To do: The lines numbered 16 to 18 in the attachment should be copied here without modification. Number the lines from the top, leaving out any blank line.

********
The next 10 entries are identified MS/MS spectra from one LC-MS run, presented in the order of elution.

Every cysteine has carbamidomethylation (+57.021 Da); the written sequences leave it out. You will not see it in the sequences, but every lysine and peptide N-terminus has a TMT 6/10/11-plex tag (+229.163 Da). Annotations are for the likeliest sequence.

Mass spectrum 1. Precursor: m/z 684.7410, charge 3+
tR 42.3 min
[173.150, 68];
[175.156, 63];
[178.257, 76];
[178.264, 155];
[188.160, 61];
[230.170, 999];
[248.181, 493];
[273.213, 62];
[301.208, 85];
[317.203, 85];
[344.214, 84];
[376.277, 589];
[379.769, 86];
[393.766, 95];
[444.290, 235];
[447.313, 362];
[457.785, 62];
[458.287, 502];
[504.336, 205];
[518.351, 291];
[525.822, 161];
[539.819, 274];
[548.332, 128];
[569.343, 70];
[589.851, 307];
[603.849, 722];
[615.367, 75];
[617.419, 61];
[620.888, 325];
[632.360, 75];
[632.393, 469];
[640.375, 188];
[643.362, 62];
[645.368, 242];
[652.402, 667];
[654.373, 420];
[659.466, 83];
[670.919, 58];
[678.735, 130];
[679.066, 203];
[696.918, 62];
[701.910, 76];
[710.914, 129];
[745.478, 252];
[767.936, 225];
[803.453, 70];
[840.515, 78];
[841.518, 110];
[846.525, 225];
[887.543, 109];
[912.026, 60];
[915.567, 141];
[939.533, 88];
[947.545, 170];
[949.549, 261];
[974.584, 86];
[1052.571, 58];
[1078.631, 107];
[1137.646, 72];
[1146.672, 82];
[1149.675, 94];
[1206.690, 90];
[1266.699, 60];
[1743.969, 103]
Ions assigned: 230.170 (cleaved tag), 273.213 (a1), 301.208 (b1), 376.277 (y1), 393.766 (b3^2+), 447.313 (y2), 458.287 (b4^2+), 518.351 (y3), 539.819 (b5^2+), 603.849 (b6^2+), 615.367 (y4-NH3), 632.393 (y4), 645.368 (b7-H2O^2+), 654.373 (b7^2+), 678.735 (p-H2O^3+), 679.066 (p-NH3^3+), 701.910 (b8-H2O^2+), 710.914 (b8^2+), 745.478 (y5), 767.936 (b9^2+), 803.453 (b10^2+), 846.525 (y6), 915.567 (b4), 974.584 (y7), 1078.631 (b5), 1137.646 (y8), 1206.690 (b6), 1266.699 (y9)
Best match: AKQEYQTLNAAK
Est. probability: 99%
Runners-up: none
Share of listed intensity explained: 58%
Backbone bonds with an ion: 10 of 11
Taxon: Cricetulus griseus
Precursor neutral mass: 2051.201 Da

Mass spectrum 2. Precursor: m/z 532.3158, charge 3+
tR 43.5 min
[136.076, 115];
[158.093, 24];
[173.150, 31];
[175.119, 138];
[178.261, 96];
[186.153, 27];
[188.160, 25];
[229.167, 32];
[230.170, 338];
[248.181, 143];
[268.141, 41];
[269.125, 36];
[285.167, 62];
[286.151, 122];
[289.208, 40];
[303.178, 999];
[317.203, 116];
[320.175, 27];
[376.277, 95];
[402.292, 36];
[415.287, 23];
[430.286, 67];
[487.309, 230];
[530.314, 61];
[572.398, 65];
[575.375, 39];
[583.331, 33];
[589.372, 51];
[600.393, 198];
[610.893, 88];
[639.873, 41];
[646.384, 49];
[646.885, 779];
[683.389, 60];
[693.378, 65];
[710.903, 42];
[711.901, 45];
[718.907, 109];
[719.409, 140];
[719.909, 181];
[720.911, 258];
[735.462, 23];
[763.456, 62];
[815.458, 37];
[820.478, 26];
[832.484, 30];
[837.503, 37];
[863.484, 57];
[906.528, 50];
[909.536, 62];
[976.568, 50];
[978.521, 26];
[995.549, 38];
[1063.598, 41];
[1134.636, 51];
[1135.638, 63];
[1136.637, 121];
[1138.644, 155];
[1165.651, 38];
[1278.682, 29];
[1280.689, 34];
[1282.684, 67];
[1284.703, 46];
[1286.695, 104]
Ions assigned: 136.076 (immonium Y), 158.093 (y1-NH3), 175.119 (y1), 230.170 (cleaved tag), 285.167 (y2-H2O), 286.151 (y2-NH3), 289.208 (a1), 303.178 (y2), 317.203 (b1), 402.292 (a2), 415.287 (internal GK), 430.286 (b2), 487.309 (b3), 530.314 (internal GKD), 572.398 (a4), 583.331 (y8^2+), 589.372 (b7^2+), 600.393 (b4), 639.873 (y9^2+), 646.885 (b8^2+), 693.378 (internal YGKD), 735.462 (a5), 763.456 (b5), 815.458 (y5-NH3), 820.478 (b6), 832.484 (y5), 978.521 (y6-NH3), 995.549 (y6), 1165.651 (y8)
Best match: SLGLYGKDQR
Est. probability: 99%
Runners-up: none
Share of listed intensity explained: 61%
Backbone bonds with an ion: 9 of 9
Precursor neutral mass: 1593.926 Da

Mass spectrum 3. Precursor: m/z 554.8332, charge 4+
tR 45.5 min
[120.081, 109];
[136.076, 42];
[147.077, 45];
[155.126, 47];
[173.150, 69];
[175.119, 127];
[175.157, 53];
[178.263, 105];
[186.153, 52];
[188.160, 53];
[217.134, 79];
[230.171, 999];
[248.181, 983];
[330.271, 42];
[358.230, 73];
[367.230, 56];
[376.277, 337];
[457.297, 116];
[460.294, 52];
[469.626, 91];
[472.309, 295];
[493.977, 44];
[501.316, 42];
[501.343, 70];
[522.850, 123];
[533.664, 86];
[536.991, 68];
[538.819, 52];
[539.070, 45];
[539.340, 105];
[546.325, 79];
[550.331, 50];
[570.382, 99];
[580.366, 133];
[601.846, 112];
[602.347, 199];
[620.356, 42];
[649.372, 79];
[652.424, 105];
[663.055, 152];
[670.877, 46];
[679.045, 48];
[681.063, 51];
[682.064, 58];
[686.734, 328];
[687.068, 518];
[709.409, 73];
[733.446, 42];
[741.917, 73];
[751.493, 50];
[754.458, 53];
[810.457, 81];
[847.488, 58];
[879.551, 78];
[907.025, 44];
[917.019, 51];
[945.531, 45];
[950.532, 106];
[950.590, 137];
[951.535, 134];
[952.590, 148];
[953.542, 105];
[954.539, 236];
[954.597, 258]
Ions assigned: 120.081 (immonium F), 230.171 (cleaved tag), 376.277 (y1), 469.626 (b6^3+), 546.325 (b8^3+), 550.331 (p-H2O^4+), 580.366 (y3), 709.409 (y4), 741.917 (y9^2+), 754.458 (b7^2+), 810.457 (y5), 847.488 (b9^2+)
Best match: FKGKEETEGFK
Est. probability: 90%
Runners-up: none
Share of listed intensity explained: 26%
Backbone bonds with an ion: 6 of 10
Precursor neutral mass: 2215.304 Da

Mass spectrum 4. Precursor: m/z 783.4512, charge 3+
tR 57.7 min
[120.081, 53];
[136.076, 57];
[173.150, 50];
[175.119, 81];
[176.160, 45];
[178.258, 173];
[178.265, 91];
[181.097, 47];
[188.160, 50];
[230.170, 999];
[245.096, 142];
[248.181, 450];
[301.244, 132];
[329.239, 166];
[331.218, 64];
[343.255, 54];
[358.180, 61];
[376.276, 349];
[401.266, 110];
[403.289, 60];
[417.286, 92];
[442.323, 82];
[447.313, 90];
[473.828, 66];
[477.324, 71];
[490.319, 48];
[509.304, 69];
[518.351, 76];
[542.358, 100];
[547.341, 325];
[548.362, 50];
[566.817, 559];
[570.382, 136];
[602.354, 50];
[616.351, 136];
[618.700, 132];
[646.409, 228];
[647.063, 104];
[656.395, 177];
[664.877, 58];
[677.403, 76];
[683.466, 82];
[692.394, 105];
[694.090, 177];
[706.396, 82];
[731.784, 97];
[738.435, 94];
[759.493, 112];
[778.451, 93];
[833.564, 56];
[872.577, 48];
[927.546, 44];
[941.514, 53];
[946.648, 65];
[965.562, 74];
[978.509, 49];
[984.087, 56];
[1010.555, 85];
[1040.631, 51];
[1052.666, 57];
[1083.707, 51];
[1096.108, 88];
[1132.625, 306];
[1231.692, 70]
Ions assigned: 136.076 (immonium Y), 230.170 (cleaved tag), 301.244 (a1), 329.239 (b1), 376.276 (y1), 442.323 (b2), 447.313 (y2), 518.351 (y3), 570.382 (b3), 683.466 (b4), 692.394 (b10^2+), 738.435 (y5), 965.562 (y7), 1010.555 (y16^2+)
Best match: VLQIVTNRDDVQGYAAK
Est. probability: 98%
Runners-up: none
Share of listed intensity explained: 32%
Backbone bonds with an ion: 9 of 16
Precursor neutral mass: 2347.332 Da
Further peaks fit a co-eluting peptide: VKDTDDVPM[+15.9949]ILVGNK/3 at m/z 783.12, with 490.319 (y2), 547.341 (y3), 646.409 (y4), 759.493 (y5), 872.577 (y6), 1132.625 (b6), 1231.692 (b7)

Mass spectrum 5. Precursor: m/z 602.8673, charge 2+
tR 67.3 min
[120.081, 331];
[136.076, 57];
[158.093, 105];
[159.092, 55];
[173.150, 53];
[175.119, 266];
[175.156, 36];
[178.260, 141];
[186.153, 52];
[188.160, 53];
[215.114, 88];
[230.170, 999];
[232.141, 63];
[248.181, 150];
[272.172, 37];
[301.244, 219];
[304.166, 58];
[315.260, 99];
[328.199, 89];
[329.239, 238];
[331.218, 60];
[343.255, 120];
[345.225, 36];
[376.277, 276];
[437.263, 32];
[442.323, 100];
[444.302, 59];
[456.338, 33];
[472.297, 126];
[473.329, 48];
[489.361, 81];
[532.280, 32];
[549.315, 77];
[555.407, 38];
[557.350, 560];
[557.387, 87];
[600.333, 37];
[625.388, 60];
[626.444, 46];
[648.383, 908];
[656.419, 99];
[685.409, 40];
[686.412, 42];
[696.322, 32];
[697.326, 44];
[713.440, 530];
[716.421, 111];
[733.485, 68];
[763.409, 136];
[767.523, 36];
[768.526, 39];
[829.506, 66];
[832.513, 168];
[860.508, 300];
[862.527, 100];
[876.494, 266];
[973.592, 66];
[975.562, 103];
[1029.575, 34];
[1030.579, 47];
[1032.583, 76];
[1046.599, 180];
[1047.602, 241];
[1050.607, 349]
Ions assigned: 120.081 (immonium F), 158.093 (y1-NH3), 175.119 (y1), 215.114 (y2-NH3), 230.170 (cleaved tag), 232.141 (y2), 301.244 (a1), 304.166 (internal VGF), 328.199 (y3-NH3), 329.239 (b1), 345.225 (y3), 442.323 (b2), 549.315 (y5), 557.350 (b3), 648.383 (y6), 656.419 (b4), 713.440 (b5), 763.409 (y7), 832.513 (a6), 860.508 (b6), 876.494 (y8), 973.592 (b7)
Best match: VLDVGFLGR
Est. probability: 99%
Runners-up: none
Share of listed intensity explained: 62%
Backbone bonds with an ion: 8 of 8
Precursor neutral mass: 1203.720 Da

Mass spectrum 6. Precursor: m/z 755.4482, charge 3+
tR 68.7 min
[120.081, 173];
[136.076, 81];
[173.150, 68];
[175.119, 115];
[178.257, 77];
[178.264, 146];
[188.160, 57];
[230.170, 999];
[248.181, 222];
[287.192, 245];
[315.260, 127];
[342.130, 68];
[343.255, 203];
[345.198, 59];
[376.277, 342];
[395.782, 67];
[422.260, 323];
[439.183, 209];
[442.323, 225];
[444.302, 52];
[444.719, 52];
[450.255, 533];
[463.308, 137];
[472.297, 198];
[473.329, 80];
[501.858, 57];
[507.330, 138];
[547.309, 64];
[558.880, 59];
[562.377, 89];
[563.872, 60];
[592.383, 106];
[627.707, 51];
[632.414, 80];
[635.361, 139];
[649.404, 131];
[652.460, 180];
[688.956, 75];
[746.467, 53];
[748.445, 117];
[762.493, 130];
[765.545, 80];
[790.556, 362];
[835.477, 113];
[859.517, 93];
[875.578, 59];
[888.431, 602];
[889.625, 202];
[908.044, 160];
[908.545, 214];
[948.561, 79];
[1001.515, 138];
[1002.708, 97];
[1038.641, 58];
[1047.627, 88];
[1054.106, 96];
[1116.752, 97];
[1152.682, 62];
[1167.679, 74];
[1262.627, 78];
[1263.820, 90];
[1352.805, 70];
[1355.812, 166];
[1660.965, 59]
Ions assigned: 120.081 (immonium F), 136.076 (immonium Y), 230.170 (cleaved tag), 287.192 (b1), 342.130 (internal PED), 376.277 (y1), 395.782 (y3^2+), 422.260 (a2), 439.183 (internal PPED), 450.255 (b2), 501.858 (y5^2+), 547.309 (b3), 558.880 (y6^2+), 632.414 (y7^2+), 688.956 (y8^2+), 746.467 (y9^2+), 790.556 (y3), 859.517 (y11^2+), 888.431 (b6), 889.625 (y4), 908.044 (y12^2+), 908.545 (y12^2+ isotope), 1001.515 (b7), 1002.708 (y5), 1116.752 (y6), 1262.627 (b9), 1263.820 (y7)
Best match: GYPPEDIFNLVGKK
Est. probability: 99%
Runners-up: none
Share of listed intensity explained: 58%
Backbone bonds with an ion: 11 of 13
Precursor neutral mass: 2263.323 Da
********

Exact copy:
[376.277, 589];
[379.769, 86];
[393.766, 95];